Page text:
• Studie

Food, Jobs and Sustainability

What African Agriculture Needs to Achieve (2018)

Sabine Sütterlin, Alexandra Reinig, Reiner Klingholz
Cover Food Jobs and Sustainability Open image in Lightbox

© Berlin-Institut

Sub-Saharan Africa has the lowest per capita income and the highest population growth of any region in the world. Only by promoting economic development and creating new perspectives for its population can the continent escape the dual trap of poverty and high fertility.

African agriculture, which is characterised mainly by smallholders, has a key role to play here. Although African farmers are currently unable to feed the population of the continent, they have the chance to benefit from European experiences and innovation and to avoid mistakes and undesirable developments.

To leapfrog, i.e. to skip certain stages of technological development, means in this context achieving higher yields by using resources intelligently and efficiently. If the countries of Africa succeed in linking farmers to markets, processing more raw materials in the regions where they are grown and reinvesting the gains in added value, it will be possible for them to initiate the structural changes necessary in rural areas to turn agriculture into a driver of development.

The Berlin Institute would like to thank the Bayer Foundation and the Group of Friends of the Berlin Institute for supporting this research project.

Themes: Focus on Africa, International population policies
published: 9th August 2018
Free Download

Selected Figures

Average availability of food 2013
Since the early 1960s, the supply of food has improved in all regions of the world, except in Europe and Oceania, where it has been consistently good. In some countries of sub-Saharan Africa, the amount of food available is still lower than the average minimum energy requirement of 2,100 kilocalories per capita per day. Agriculture must first of all ensure food security. If it then succeeds in developing to a point where it gets more people into work, thereby giving them prospects for the future, it can drive development throughout the entire continent and ultimately help to curb population growth in the long term.© Berlin-Institut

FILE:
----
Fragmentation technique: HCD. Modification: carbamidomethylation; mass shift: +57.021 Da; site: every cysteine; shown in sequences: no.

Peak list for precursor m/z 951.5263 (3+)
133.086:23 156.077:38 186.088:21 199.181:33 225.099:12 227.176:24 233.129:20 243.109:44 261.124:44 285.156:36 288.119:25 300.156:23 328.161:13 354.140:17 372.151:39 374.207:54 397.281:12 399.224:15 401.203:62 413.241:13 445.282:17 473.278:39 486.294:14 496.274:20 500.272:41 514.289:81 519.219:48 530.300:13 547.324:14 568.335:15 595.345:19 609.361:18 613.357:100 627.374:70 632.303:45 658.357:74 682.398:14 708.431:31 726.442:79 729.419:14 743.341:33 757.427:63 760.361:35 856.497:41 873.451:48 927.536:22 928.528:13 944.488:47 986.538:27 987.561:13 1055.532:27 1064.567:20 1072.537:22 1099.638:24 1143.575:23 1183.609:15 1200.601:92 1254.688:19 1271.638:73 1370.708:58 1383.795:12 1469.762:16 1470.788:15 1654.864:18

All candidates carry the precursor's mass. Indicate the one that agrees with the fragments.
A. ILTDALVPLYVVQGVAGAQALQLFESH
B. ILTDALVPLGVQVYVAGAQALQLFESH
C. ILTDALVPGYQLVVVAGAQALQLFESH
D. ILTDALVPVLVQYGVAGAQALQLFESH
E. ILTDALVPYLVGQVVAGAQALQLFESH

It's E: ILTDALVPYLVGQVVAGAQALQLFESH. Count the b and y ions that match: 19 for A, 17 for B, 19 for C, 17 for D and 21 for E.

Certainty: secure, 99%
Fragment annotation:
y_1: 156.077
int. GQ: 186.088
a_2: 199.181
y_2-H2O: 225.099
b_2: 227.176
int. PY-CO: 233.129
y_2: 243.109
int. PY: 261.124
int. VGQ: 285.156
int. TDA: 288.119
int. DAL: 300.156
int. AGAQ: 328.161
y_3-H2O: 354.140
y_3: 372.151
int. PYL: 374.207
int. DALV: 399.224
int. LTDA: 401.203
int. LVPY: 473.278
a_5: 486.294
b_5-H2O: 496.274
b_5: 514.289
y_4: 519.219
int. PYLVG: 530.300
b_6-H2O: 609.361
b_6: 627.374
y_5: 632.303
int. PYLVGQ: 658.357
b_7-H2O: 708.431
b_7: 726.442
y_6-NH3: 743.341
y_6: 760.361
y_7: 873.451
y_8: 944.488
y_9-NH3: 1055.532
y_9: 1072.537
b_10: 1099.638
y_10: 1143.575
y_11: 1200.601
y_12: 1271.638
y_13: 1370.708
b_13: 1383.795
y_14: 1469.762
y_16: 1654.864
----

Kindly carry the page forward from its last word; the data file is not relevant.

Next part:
Combined yields per unit area for wheat, maize, rice and other crops
Since the beginning of the Green Revolution in the 1960s, farmers on the African continent have achieved only small increases in their yields, compared with their counterparts around the world. It is only in the southern part of Africa that progress approaches that evident in South America, Europe and Asia. In particular, South Africa, which has many larger enterprises, found it easier to apply the main tenets of the Green Revolution. Nonetheless, in the southern part of the African continent there have been sharp falls in yields owing to droughts.© Berlin-Institut
Production quantities of food
Although sub-Saharan Africa has five times as much agricultural land as the European Union and in 2013 was home to almost twice as many people, it produces less food than the EU. African farmers grow mainly starchy tubers such as manioc and yams and, above all, maize and sorghum among cereals. The total output of cash crops like tea, coffee and cocoa, which are mainly for export, is marginal. European food production is more diverse.© Berlin-Institut


Sabine Sütterlin


Contact via

Sabine Sütterlin freie wissenschaftliche Mitarbeiterin

© Berlin-Institut

Berlin Institute

General inquiries

Telefon: +49 30 - 22 32 48 45

Contact via

Logo Berlin-Institut

© Berlin-Institut


All publications
To Top